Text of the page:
When psychologist Carl Jung described the qualities self-actualised people possess, he wasn't linking these traits to leadership. He did however retrospectively highlight the likes of Martin Luther King, Helen Keller and Gandhi as prominent figures who too personified the characteristics detailed below.
Self Actualised People Are:
Accepting of themselves & others.
Self-Confident but not self-centred.
Based in reality and place their focus there.
Satisfied with a few deep connections (have outgrown the need to be popular).
Not afraid to rock the boat.
Prone to peak experiences (seek risk).
In pursuit of knowledge.
Self-actualised people moreover, spend a significant amount of time in self-reflection; enabling ongoing, continuous improvement personally. This is aligned with Carol Dweck's concept of a growth mindset, which encourages individuals to regularly seek feedback and learn from their experiences. Dweck believes that the pursuit of knowledge is manifest in a hunger for learning; those with a growth mindset define success as getting smarter, as opposed to those with a fixed mindset who have the innate need to be right, all of the time. 1
For the sake of this post, we'll explore one of the qualities we can instantly begin to nurture ~ self-confidence.
Self-confidence despite its lack of theoretical support, is a component of self-efficacy, which is defined by Albert Bandura as "an individual's belief (or confidence) about his or her abilities to mobilise motivation, cognitive resources, and courses of action needed to successfully execute a specific task within a given context". 2 Simply put, self-efficacy is the belief one has in one’s abilities to thrive in a given situation.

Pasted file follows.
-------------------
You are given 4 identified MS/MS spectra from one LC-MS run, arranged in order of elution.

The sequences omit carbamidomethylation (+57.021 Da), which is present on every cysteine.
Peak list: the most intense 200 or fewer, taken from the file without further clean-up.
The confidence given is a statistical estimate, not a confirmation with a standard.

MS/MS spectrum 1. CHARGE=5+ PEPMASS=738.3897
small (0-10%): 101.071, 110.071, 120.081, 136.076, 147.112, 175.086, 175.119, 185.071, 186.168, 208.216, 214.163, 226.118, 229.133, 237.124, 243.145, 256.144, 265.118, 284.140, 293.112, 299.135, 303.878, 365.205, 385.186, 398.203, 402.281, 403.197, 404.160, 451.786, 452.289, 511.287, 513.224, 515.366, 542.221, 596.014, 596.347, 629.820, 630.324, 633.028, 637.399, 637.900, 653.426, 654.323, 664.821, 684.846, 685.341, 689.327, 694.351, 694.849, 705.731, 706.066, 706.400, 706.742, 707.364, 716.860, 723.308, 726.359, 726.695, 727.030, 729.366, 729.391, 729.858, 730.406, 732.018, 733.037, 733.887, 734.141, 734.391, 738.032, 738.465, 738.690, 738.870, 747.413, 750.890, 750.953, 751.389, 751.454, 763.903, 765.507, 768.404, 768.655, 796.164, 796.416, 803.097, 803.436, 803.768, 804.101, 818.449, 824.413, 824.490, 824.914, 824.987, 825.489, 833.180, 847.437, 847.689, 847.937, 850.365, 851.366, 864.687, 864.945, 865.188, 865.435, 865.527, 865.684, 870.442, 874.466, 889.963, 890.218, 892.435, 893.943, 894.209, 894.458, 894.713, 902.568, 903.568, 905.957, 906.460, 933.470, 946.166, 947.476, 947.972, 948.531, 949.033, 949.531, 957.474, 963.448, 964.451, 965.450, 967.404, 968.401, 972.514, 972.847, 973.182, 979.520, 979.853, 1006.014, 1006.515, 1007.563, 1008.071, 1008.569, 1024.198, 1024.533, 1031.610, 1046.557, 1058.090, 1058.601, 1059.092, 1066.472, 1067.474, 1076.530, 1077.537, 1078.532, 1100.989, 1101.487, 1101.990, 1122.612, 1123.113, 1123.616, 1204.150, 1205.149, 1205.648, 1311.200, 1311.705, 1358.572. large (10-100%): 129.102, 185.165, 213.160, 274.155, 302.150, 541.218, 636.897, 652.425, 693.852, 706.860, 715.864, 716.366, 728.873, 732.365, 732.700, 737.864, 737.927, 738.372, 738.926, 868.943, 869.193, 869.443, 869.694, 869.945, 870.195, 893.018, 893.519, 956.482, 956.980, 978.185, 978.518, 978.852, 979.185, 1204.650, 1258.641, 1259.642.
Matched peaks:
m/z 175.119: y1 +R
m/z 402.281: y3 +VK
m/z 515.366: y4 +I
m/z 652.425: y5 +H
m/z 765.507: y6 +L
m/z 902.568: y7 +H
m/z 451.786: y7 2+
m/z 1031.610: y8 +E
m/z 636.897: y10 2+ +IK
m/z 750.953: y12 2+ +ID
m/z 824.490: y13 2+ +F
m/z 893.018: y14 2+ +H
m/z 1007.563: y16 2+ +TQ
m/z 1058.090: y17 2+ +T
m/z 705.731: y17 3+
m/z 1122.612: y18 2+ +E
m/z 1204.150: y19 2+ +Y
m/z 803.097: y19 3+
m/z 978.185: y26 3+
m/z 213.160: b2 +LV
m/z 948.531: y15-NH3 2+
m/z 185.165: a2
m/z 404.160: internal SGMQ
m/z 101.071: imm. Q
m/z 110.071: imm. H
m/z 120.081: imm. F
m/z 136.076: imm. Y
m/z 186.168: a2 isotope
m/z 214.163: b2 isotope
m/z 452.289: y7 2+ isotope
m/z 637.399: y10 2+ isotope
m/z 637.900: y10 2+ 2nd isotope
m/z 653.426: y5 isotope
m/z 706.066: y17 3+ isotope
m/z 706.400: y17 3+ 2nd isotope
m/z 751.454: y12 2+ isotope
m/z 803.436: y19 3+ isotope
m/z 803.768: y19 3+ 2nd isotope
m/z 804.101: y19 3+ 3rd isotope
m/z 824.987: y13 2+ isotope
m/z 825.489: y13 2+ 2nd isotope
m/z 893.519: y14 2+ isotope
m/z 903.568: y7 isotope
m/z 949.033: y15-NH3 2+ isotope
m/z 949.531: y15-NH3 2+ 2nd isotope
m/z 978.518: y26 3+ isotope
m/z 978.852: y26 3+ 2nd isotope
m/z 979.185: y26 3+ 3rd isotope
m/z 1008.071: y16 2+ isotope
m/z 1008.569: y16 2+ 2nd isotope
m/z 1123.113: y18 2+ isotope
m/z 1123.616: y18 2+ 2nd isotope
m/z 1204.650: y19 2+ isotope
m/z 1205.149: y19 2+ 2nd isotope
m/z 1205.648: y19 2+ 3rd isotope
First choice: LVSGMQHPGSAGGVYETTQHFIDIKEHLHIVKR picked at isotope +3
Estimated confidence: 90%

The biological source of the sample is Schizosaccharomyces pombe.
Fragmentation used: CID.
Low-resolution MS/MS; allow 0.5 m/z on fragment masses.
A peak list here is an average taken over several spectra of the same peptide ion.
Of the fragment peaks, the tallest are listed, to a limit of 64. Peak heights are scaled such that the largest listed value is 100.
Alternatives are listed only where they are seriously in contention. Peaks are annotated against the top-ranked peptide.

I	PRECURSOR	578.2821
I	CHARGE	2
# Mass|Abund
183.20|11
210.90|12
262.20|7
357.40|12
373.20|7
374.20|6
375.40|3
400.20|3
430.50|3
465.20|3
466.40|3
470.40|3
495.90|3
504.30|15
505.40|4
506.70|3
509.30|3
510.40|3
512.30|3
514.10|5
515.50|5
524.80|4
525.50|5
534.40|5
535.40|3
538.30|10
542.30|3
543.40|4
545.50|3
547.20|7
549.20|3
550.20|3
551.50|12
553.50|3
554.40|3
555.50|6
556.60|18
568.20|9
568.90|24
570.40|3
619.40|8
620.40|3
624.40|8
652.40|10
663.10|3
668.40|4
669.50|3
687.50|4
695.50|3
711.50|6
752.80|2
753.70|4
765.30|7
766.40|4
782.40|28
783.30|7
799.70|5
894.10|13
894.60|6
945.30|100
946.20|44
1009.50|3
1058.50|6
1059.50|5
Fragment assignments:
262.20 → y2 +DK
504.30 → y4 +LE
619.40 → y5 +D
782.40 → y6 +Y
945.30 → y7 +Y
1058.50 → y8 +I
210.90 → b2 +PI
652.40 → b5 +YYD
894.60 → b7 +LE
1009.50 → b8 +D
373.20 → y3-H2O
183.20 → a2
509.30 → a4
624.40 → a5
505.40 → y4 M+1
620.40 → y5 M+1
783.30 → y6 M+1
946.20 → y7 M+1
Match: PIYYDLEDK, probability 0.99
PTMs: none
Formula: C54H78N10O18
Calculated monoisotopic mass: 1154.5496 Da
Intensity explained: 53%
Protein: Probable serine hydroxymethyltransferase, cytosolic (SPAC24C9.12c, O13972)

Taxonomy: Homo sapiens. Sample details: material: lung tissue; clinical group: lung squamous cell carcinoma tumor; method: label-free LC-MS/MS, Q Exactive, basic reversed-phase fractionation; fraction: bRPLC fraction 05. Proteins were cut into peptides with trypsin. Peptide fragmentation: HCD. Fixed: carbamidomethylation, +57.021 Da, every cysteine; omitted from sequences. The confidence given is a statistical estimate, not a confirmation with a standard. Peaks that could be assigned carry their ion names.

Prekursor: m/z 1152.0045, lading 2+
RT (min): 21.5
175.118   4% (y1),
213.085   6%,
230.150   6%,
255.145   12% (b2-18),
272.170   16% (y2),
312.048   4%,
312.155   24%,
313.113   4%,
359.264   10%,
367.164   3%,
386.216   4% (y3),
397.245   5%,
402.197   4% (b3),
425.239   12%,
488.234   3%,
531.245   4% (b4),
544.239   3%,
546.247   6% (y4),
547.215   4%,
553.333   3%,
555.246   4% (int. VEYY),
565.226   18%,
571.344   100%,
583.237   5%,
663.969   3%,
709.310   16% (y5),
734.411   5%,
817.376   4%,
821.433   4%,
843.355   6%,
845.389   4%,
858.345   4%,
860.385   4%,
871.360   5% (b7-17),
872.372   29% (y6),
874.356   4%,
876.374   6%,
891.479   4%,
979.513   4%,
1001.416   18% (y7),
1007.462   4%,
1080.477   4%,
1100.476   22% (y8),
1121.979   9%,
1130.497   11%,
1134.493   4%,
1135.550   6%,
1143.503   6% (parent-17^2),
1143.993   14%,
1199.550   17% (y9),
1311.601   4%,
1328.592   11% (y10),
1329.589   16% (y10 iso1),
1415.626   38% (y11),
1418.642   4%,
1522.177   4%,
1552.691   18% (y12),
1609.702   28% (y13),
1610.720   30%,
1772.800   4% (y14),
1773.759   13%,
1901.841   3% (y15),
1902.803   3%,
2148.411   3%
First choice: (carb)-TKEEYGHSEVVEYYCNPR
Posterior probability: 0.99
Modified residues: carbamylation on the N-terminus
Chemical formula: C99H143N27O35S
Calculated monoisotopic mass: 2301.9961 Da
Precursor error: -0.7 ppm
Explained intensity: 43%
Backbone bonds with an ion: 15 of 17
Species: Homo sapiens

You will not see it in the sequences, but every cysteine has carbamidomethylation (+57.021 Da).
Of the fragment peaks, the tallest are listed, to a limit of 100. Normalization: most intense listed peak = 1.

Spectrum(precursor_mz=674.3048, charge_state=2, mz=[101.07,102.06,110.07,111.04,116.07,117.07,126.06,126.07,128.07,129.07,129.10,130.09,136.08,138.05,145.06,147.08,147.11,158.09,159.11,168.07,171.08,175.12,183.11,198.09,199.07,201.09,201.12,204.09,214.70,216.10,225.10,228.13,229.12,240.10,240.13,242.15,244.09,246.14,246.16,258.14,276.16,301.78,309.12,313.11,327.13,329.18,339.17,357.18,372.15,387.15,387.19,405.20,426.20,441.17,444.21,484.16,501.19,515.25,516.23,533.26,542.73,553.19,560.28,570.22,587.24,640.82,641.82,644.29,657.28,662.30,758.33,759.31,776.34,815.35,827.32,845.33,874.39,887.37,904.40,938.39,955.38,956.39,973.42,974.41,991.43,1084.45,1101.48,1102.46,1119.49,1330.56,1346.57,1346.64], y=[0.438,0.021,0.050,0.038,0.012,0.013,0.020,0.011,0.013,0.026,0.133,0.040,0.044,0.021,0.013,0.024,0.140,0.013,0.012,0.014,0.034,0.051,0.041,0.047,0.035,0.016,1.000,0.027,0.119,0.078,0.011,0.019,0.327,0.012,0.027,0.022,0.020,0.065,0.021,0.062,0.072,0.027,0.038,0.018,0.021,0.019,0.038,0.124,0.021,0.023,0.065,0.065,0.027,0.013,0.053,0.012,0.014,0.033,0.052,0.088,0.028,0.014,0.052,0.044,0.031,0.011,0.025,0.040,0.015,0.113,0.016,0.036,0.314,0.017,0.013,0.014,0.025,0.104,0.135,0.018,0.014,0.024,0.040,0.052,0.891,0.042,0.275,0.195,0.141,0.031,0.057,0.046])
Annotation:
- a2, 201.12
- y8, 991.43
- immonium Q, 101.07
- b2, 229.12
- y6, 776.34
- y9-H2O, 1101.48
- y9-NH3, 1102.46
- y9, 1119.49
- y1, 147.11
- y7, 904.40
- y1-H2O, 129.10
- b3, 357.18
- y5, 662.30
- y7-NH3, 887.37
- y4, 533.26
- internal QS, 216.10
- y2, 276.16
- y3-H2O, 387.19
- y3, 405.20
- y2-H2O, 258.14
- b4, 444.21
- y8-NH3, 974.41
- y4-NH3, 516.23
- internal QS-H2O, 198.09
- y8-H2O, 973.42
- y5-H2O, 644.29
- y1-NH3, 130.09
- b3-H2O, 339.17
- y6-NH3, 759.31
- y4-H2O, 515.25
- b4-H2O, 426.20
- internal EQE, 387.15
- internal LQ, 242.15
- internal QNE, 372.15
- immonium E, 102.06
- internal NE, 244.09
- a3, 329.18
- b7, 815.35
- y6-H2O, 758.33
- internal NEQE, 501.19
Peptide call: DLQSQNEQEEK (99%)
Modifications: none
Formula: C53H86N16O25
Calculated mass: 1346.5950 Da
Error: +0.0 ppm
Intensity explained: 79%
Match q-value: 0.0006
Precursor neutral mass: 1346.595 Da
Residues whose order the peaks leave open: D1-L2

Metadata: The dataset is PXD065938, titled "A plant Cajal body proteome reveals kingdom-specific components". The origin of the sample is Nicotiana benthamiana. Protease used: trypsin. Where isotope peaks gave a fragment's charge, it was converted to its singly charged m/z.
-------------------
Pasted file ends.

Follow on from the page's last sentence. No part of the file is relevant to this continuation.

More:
According to Bandura, self-efficacy can be developed through mastery experiences, social modeling, verbal persuasion and psychological/physiological responses.
Translate these determinants into real-world applications and individuals & leaders can dominate if they:
Seek opportunities for performance attainment (through setting goals beyond skill-set)
Engage a mentor (with accomplishments who emulates self-efficacy)
Find a fan (someone who supports you, praises your efforts and truly believes in you)
Reframe stress. (get curious about the feeling and use it to your advantage) 3
Leaders can also embrace these concepts within the organisation and foster the strength of self-efficacy, which has been linked to improvements in performance, motivation and overall well-being. 4 Self-efficacy also sits within the Positive Organisational Behaviour model put forth by Luthans which further incorporates resilience, hope and optimism.
Stay tuned for part 2 which examines the trait of curiosity.
Contact Kirsten if you are looking to increase your leadership impact or seeking support through a positive change within your organisation.
1 Dweck, Carol S.. (2008) Mindset :the new psychology of success New York : Ballantine Books,
2 Bandura, A. (1997). Self-efficacy: The exercise of control. New York: Freeman.
3 McGonigal, K. How to make stress your friend. TED talk. https://www.ted.com/talks/kelly_mcgonigal_how_to_make_stress_your_friend
4 Luthans, F., & Youssef, C. M. (2007). Emerging positive organizational behavior. Journal of management, 33(3), 321-349.